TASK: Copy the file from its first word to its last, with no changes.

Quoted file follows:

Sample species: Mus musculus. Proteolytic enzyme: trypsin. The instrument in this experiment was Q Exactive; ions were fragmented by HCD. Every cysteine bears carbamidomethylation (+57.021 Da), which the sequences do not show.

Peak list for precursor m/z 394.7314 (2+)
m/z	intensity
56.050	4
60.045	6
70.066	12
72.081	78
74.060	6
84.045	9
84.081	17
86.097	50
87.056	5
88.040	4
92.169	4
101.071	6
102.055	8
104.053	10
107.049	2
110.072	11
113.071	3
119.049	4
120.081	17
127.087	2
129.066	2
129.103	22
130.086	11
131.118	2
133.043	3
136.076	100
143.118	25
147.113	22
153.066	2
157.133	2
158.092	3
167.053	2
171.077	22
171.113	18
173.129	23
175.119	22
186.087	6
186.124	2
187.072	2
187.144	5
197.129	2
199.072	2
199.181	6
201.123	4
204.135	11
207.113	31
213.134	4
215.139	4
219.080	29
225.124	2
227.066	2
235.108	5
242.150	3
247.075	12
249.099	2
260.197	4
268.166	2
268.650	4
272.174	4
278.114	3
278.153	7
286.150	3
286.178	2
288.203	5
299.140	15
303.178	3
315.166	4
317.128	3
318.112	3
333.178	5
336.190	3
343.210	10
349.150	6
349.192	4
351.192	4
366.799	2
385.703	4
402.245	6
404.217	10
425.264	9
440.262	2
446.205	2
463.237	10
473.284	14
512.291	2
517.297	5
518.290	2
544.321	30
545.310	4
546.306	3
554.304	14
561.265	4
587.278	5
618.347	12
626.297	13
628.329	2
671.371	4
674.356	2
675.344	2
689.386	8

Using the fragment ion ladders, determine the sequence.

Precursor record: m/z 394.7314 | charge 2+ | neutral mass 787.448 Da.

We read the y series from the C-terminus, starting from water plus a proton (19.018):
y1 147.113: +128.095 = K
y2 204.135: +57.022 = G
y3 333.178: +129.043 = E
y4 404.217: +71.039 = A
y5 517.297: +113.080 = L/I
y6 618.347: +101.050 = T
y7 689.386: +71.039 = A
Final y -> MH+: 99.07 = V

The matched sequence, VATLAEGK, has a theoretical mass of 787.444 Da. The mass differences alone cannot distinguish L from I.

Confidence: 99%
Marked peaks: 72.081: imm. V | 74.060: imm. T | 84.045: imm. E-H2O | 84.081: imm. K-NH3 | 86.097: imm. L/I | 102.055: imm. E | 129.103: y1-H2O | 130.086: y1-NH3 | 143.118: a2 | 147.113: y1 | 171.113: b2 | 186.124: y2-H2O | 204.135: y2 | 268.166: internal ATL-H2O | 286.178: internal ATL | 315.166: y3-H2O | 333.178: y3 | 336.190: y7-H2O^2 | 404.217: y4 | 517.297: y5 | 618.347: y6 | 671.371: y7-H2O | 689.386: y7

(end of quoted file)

Sample species: Mus musculus. Proteolytic enzyme: trypsin. The instrument in this experiment was Q Exactive; ions were fragmented by HCD. Every cysteine bears carbamidomethylation (+57.021 Da), which the sequences do not show.

Peak list for precursor m/z 394.7314 (2+)
m/z	intensity
56.050	4
60.045	6
70.066	12
72.081	78
74.060	6
84.045	9
84.081	17
86.097	50
87.056	5
88.040	4
92.169	4
101.071	6
102.055	8
104.053	10
107.049	2
110.072	11
113.071	3
119.049	4
120.081	17
127.087	2
129.066	2
129.103	22
130.086	11
131.118	2
133.043	3
136.076	100
143.118	25
147.113	22
153.066	2
157.133	2
158.092	3
167.053	2
171.077	22
171.113	18
173.129	23
175.119	22
186.087	6
186.124	2
187.072	2
187.144	5
197.129	2
199.072	2
199.181	6
201.123	4
204.135	11
207.113	31
213.134	4
215.139	4
219.080	29
225.124	2
227.066	2
235.108	5
242.150	3
247.075	12
249.099	2
260.197	4
268.166	2
268.650	4
272.174	4
278.114	3
278.153	7
286.150	3
286.178	2
288.203	5
299.140	15
303.178	3
315.166	4
317.128	3
318.112	3
333.178	5
336.190	3
343.210	10
349.150	6
349.192	4
351.192	4
366.799	2
385.703	4
402.245	6
404.217	10
425.264	9
440.262	2
446.205	2
463.237	10
473.284	14
512.291	2
517.297	5
518.290	2
544.321	30
545.310	4
546.306	3
554.304	14
561.265	4
587.278	5
618.347	12
626.297	13
628.329	2
671.371	4
674.356	2
675.344	2
689.386	8

Using the fragment ion ladders, determine the sequence.

Precursor record: m/z 394.7314 | charge 2+ | neutral mass 787.448 Da.

We read the y series from the C-terminus, starting from water plus a proton (19.018):
y1 147.113: +128.095 = K
y2 204.135: +57.022 = G
y3 333.178: +129.043 = E
y4 404.217: +71.039 = A
y5 517.297: +113.080 = L/I
y6 618.347: +101.050 = T
y7 689.386: +71.039 = A
Final y -> MH+: 99.07 = V

The matched sequence, VATLAEGK, has a theoretical mass of 787.444 Da. The mass differences alone cannot distinguish L from I.

Confidence: 99%
Marked peaks: 72.081: imm. V | 74.060: imm. T | 84.045: imm. E-H2O | 84.081: imm. K-NH3 | 86.097: imm. L/I | 102.055: imm. E | 129.103: y1-H2O | 130.086: y1-NH3 | 143.118: a2 | 147.113: y1 | 171.113: b2 | 186.124: y2-H2O | 204.135: y2 | 268.166: internal ATL-H2O | 286.178: internal ATL | 315.166: y3-H2O | 333.178: y3 | 336.190: y7-H2O^2 | 404.217: y4 | 517.297: y5 | 618.347: y6 | 671.371: y7-H2O | 689.386: y7